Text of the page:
Saturday January 20 saw Volonteurope and Volunteering Matters host the What Next? training, for volunteers returned from the global south, as part of the Erasmus+ funded Volunteering for the Future project. Based around the What Next? UK manual – which is a fantastic resource produced as part of this ongoing project – the training course helped returned volunteers think about how they could stay engaged after returning home.
Participants had taken part in volunteering experiences all over the world, many having done so in sub-Saharan Africa, India, South America and other parts of the Global South. It was great to gather together people who had volunteered in such a variety of places, demonstrating the wildly different experiences on offer for young people interested in donating their time to charity causes. We spent time at the beginning of the day talking about these different volunteering periods abroad, beginning to touch on what participants felt they had learnt from these experiences.
A key part of the training involved addressing some of the global issues relating to volunteering in the Global South abroad, especially when doing so in the global south. Most of the participants – especially the younger ones – admitted that they had thought little about the ethical implications of the volunteering they were doing prior to leaving. For some, consideration of the ethical implications of volunteering only came to the fore some time after their return. However, others began to think critically about their volunteering mission while they were still abroad.
We used the Global Issues section of the What Next? Training Resource for Working with Returned Volunteers (produced as part of the Erasmus+ funded Volunteering for the Future project consortium) to work through some of the issues brought up by the participants, and to highlight others not addressed. Several of the participants were very young when they went abroad volunteering; the whole experience was quite overwhelming – going abroad for an extended period of time, to a new ‘developing’ country, going to ‘help’ underprivileged people – and they initially had no time, nor the inclination to think about the ethical issues that might be apparent. This was particularly true for participants like David, who had taught in English in a school as an 18 year old. His only qualification for the role was his position as an English speaker from Western Europe. Unlike the Tanzanian teachers he worked alongside, he had no qualifications or teacher training, just his GCSEs and A-Levels. His elevated position in the community as a ‘school teacher’, affording him respect and privilege eventually made him quite uncomfortable. However, despite their varied experience, one thing all participants all agreed on was the enduring importance of volunteering itself, and its usefulness to society – but that important to look critically at the experiences on offer.
Certainly, their presence at the training was indicative of their enthusiasm for continuing engagement in volunteering; and their interest in becoming involved in projects in their own communities. The speed networking section of the training, as well as brainstorming allowed everyone to explore their ideas for local projects. The participants were able to bring their own experience abroad to bear on other people’s ideas for local projects – offering tips and advice to each, and helping projects take shape.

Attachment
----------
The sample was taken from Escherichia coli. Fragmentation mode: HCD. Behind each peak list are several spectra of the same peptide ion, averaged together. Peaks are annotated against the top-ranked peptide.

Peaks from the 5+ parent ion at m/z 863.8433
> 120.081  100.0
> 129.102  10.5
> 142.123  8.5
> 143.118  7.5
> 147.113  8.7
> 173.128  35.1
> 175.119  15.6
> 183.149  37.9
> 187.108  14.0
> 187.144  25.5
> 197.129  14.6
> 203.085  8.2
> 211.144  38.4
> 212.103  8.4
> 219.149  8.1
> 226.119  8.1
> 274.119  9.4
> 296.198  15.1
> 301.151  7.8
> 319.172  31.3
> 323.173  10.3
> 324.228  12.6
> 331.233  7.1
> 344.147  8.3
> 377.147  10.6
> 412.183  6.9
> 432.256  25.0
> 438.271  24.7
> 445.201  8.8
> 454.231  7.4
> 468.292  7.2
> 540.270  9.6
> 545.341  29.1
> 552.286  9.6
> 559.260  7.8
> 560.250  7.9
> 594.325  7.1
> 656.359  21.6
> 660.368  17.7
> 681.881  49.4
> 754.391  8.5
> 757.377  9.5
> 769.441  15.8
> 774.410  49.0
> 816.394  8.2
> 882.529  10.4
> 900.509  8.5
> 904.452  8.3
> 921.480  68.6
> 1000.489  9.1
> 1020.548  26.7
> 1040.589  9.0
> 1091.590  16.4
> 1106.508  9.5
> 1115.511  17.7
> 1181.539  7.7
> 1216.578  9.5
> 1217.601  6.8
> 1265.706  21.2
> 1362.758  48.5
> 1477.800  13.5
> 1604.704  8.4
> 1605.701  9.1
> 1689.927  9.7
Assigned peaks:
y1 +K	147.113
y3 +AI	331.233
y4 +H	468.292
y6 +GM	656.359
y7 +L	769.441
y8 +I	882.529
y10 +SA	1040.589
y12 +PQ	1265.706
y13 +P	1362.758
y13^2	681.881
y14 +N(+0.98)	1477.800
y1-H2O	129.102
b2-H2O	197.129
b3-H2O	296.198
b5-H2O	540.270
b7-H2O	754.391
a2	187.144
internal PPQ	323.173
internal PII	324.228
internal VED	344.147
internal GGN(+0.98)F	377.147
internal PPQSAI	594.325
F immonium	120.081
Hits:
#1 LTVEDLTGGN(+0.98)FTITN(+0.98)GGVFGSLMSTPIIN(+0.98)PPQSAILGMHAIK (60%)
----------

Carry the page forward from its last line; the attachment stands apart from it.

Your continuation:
The afternoon portion of the training centred around encouraging the participants to think about how best to take the knowledge, drive and enthusiasm they felt when they first returned, and to channel that into a creating their own projects. These could be small scale projects that were aimed at helping a small sector of their local community, or projects that tapped into wider issues in society. There were lots of ideas flying around – from campaigning around environmental issues such as reducing use of plastic in supermarkets, to organising skills workshops for recently arrived refugees, and to mentoring young people in the community – which all benefited from group discussion and debate. Hopefully at least a few of them will come to fruition!
Importantly, most, if not all the participants felt that their volunteering experiences had helped them to decide their future path. For some this influenced their choice of university subject – David, who had volunteered in Tanzania, went on to study Swahili in his degree, Amanda, who had worked with sex workers in Kolkata in India, now wants to study human rights law at university. Sarah, who had volunteered with a film production social enterprise in Cape Town, was studying film as a result of her experiences.
As the session ended we talked about the opportunities available for future engagement, particularly the opportunities in the UK. We spoked about the Do It portal and the Volunteering Matters website, as well as the overseas opportunities offered by International Citizens Service and Raleigh International. Furthermore, we spoke about the volunteering services attached to universities and how useful they are for connecting students with volunteering opportunities during and outside term time.
We ended the session on a great note, with lots of continuing enthusiasm about staying engaged in volunteering in the UK. Also: if you have volunteered in the Global South previously, and you want to stay engaged, why not attend the Volunteering for the Future training course in Stuttgart in April? Click here to find out how to get involved!